Tuesday, July 15, 2008

The Devil's Backbone 50 Mile

Trail running and ultramarathons have taken me to beautiful locales and introduced me to new friends, colorful stories, and welcome surprises. Spending the weekend in Bozeman, Montana to run the Devil's Backbone [Pictures], also known as the Gallatin Crest, certainly opened my eyes wide to how majestic the Big Sky country can be. The people were warm and friendly, and they are blessed to live among such a dramatic landscape.

I flew into Bozeman on Friday and immediately headed to the Community Co-op to buy some vittles for the weekend. Great store - nutty, crunchy at its best - serving a grateful community.


Then I headed over to the new public library to use the computers, internet and email. Sarah's company helped fundraising for the library. It's stunning and has lots of space inside making it serene both to read or just hang out in.

At dinner with the other runners at the RDs house, we heard that the normal course could not be accessed since the snow still hadn't cleared from Hyalite Peak and its approach. Instead we were going to start at the turn around, tackle much of the crest, and add some miles on an additional loop.


My ultra-brief race report: I postholed into the snow at mile 7 and hyperextended my right ankle. Not bad. But at mile 8 I postholed really deep with my left leg and harshly sat down on my right ankle hyperextending it again. Bad this time. I packed some snow around it for a few minutes and then just made my way forward walking as best I could. Eventually it loosened up, but I never felt comfortable running on it until the last mile into the aid station at mile 25, where I dropped. It's the only aid station, and the only place to drop. There is being unlucky and being extremely unlucky. In a run like the Devil's Backbone you don't take unnecessary chances. There is no easy way off the ridge. You either leave on foot or in a helicopter.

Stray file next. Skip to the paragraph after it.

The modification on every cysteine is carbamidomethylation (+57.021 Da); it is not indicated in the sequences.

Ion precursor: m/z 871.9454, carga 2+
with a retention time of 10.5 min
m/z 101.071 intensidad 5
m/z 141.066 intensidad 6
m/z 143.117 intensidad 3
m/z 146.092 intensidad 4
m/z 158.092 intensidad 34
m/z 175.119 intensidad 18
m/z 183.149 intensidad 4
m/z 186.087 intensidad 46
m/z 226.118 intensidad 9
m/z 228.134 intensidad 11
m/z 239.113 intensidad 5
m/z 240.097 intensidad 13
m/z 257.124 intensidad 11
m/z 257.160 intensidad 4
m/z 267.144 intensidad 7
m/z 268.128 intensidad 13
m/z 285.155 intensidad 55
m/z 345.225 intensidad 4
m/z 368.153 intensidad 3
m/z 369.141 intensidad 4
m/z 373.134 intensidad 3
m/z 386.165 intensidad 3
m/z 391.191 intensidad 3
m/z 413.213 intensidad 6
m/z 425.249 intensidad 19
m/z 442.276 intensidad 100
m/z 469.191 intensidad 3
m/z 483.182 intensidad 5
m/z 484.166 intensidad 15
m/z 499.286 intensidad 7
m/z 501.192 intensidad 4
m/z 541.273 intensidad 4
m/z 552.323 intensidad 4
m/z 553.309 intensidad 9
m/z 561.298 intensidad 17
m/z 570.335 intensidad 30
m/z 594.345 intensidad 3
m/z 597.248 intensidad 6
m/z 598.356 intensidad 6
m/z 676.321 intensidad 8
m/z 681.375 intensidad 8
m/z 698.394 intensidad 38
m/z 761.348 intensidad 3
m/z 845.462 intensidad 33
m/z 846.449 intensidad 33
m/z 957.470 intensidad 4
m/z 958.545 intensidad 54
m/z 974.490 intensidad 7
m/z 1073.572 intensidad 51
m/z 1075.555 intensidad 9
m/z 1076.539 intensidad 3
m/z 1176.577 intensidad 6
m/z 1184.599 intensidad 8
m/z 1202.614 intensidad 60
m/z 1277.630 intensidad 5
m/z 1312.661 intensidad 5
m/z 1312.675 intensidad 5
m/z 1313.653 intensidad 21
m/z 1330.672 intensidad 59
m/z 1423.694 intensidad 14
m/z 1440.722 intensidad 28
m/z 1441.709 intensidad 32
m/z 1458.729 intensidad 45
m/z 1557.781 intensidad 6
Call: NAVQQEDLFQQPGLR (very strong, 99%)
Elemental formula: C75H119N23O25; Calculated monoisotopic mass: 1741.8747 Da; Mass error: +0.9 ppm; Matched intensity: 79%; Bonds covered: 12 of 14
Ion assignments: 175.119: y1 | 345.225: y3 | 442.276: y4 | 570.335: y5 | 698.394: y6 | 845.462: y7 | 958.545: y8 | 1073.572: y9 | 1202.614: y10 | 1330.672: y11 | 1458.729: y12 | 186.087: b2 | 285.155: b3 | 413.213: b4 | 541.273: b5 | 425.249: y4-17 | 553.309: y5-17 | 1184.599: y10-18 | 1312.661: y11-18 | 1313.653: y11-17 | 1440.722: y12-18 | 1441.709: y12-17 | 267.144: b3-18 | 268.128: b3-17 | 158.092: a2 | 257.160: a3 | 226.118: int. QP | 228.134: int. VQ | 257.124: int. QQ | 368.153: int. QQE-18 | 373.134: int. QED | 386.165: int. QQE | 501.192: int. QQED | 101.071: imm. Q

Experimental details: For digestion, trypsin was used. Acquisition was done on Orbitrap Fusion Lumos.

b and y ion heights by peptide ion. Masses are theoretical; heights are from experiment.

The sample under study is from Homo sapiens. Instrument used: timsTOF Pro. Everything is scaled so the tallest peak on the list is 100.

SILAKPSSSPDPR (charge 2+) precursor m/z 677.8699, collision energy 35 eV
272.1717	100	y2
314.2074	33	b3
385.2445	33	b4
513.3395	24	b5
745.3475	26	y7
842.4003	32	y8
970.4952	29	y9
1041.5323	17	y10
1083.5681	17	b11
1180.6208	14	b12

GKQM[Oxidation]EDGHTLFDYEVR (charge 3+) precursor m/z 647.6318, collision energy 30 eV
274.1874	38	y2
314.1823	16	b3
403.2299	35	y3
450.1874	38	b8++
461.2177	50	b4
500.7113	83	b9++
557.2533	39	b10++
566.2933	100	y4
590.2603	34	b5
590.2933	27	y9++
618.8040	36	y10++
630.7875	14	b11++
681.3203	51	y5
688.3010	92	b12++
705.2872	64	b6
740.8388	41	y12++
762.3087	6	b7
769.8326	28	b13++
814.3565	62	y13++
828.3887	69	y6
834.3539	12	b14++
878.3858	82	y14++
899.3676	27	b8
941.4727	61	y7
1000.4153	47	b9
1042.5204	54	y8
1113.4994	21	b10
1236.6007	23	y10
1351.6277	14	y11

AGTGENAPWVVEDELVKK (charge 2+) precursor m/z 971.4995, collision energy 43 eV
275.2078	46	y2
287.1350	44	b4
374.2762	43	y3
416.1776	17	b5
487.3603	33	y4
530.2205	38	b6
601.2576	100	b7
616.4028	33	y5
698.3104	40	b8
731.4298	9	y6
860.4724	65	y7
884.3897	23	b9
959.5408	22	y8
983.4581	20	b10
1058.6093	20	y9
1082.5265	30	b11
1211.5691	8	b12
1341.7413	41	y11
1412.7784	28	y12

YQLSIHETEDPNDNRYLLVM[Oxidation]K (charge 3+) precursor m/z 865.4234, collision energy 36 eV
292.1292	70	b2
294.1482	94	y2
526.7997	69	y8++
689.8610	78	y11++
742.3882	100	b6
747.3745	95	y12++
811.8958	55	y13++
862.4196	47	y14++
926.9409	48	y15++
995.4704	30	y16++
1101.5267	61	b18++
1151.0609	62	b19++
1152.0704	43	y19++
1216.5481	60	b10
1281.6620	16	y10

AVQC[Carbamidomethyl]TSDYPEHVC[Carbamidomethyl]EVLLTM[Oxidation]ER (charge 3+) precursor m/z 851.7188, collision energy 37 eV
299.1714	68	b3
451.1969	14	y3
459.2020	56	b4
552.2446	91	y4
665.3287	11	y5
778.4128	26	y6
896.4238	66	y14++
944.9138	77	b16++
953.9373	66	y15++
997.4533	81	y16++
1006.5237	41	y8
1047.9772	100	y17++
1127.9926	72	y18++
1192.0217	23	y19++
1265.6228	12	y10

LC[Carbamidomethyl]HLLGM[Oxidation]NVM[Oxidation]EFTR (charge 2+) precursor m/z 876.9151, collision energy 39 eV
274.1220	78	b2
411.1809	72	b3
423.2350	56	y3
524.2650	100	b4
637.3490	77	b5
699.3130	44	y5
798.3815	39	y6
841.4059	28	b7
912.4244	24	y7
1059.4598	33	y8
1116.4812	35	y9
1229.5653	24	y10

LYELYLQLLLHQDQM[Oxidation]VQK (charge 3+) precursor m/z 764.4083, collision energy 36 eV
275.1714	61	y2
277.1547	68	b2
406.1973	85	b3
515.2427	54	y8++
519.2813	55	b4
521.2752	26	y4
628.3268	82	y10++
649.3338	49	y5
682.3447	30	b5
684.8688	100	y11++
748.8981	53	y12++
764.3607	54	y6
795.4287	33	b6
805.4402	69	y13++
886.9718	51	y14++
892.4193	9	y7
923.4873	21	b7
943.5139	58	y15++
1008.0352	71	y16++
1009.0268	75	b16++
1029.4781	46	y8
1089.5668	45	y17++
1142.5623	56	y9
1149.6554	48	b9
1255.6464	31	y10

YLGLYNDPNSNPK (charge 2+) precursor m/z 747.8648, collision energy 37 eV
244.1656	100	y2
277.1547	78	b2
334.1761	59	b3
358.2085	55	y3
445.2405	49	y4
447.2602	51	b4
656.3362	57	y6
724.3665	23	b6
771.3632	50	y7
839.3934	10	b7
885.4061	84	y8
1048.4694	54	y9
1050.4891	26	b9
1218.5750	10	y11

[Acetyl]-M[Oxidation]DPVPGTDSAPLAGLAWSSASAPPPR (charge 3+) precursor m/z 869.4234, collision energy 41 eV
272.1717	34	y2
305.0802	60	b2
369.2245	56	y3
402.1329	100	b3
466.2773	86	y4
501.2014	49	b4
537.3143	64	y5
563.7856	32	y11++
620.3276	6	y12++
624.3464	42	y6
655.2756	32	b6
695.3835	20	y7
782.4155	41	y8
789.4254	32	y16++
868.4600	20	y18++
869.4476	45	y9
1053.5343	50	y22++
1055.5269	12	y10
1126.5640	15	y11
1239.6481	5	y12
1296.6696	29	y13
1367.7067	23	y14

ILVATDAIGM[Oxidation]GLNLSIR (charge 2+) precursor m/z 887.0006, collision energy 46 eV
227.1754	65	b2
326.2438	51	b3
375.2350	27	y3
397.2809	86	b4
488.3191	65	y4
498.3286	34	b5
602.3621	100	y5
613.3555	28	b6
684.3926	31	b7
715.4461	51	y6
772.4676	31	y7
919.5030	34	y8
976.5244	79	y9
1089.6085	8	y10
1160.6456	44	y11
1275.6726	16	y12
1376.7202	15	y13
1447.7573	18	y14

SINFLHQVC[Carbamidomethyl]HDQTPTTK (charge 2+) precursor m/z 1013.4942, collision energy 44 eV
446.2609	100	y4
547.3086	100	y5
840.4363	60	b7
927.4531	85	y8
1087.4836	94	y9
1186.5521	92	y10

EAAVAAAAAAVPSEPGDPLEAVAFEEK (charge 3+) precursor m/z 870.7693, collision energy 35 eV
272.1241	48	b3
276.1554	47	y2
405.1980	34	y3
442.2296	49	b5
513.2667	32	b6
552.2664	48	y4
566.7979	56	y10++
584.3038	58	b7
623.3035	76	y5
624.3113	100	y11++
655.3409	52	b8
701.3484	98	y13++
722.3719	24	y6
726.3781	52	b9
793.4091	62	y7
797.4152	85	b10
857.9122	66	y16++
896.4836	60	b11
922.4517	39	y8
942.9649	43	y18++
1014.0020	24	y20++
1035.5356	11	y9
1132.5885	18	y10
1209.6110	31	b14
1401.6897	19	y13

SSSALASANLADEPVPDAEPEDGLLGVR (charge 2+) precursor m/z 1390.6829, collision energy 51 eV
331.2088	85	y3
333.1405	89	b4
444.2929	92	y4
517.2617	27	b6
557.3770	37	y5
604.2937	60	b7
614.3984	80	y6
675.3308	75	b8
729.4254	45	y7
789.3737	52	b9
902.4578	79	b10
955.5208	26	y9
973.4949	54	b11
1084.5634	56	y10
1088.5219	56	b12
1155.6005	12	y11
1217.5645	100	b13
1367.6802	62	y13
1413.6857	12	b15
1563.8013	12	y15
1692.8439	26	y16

All in all, I had a most humbling (sea-level creatures at 10,000 feet feel this way) and thrilling time. I'll be back next year to do the traditional course.




A special thanks to Tom and Liz, the RDs for their hospitality (the run hosted a pre-race dinner and a post-race breakfast) and on-the-fly planning. Great job in a difficult situation.

I'd also like to thank Ali and Roman who hung out with me on the trail when I was going slow. Ali continued on when Roman and I stopped at the Windy Pass Cabin - mile 25. He finished with the sweep, the RD Tom, at 1 am in the morning. The course is simply that tough. 19 hours for 50 miles. Heck, the winner, a mountain goat himself, Matt Hart, took 9:49 to complete the course, with the second place finisher, John Hallsten, coming in about two hours later.

This course is hands-down the most beautiful course I have run in the last five years. It's also the hardest. It is right to call it a mini-Hardrock. Except Hardrock has course markings and aid stations. If you're going to Bozeman next July, sign up early, there are only 35 runners permitted for the 50 mile course. Then again, it was only $30.

3 comments:

Sarah said...

Wow - what an incredible area! Thanks for the pics and the report, and glad that you're planning to go back next year to do the traditional course.

Hope your ankle heals well - good luck and have fun up at White River!

Sarah

Jean Pommier said...

Great pictures, Sam, thanks for sharing.

So, are you on your way to UTMB? Hope the elevation won't bother you too much and you can fix the cramping issues with the right electrolyte/sodium balance.

Jean.
Farther Faster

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